My fellow Kenyans, we have come a long way since that glorious day on December 12, 1963.
All the numbers show that in all the key economic and social parameters, Kenya has grown in leaps and bounds.
We are an independent nation blessed with proud, hardworking, resilient people.
Kenya is indeed a shining jewel, an economic, political, and communications hub on the continent.
We have good reason to stand tall and proud, my fellow Kenyans.
However, it has not all been a success story.
Our lopsided development today starkly brings home the truth of JM Kariuki’s prescient observation of the 1970s.
What the great patriot called a nation of 10 millionaires and 10 million beggars is now a nation of 40 billionaires and 40 million beggars.
My fellow Kenyans, if we closely analyse our national situation, we should be crying over what might have been rather than celebrating what is.
Our founding fathers sacrificed so that their children may grow up in a land of equal opportunity for all, free of the triple threat of ignorance, poverty, and disease.
We have not conquered the enemies identified at independence.
WHAT TO AVOID
We have, instead, added to the list, and now we have to contend with runaway corruption, insecurity, and tribalism.
Add to that a host of inter-related transnational crimes that include money laundering, terrorism, poaching, narcotics, and arms trafficking.
All these challenges pose real and existential threats to our very survival as a nation.
We did away with the one-party dictatorship and adopted a progressive new constitution, but our people are yet to reap the full benefit of those seminal evolutionary steps.
Instead, we have regressed into a corrupt, backward society, a perverted democracy defined by ethnic competition for power.
If we, indeed, want to regain our nation, we must all closely re-examine ourselves.
We must start by renewing the war against corruption rather than wasting our energies on a war against those who blow the whistle.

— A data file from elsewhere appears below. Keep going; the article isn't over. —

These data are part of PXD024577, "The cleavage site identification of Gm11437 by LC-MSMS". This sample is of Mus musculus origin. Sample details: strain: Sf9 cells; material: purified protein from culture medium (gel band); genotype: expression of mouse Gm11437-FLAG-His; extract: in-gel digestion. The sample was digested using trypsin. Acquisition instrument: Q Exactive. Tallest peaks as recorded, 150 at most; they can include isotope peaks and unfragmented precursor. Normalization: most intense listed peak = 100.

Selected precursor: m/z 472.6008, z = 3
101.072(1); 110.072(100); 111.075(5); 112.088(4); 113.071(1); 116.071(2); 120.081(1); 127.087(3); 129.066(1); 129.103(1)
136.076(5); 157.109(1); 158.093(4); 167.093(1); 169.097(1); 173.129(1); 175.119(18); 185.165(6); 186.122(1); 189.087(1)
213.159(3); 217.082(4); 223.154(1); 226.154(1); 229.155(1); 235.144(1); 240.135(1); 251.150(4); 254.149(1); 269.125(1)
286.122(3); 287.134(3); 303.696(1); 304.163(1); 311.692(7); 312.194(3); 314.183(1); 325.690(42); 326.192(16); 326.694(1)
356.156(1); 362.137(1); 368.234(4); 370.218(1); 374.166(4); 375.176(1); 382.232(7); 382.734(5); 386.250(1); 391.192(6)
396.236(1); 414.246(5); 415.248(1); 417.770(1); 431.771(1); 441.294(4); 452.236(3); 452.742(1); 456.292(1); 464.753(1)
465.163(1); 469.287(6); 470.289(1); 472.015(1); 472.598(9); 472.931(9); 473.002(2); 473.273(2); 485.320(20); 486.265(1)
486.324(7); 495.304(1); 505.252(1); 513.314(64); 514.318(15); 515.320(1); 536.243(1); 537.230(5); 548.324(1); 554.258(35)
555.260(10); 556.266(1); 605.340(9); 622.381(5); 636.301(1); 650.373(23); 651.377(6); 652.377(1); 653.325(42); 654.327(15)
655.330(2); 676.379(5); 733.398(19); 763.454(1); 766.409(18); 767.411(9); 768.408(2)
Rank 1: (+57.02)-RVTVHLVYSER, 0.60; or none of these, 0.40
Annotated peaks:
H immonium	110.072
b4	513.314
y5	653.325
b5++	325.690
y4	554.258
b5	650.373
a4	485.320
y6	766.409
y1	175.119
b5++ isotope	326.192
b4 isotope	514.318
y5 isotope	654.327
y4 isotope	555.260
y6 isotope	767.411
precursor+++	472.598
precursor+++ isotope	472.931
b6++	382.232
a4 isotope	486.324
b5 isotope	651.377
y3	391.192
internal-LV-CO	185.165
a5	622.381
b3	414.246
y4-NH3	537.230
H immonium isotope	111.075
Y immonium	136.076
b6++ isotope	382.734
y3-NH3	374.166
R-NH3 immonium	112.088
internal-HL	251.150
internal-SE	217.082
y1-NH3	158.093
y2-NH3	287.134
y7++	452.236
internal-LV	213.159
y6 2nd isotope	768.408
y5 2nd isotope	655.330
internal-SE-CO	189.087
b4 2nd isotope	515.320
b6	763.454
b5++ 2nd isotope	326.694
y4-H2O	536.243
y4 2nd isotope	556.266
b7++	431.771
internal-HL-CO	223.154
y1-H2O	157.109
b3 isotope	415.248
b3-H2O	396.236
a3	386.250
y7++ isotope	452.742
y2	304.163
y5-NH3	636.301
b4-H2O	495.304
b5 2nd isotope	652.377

In turn, those who campaign against corruption must not just use it as a cynical political ploy, but must start by removing graft from their own ranks.
With the 2017 General Election around the corner, we must also renew our commitment to democracy and to the Constitution.
My dear Kenyans, we must reject campaigns for piecemeal constitutional amendments to serve short-term political goals.
The drive to disenfranchise Nairobi people by replacing the elected governor with a presidential appointee must be rejected outright.
So must any move to create additional leadership offices just to satisfy the pursuit of political deal-making.
My dear Kenyans, the only guarantee against another descent into anarchy is not sterile calls for love, peace, and unity, but a just election with a credible outcome.
We must adopt civil and mature politics devoid of name-calling, slander, and lies.
All of us must call off our attack dogs on political platforms, social media, and now the vernacular radio stations that are becoming personal vehicles for hate speech and ethnic incitement.
Every stakeholder — be it voter, candidate, or political party, be it religious grouping, civil society, or media — has the right and duty to closely monitor the campaigns, the voting, the counting, the tallying, and every other step in the process.
Only a party with something to hide would get alarmed that another wants to set up an independent monitoring centre.
Development partners willing to aid such steps that are so vital to the electoral process should not be condemned, but welcomed.
It is hypocritical to hold out the begging bowl for funds to run the elections and at the same time wail about foreign interference.
MAKE A CHANGE
And knowing our history of engineered political violence, the run-up to a pivotal General Election should not be the stage to agitate for withdrawal from international justice institutions.
Never should personal challenges drive national policy.
Finally, my fellow Kenyans, we must continue to hold our leaders to account and to call out their misdeeds.
However, those leaders do not elect themselves.
We cannot elect a thief and expect transformation into a saint.
We cannot elect an ethnic warlord and expect a nationalist, patriot, and peacemaker.
It is in our hands, not our failed leaders’, that the future of Kenya lies.
[email protected] @MachariaGaitho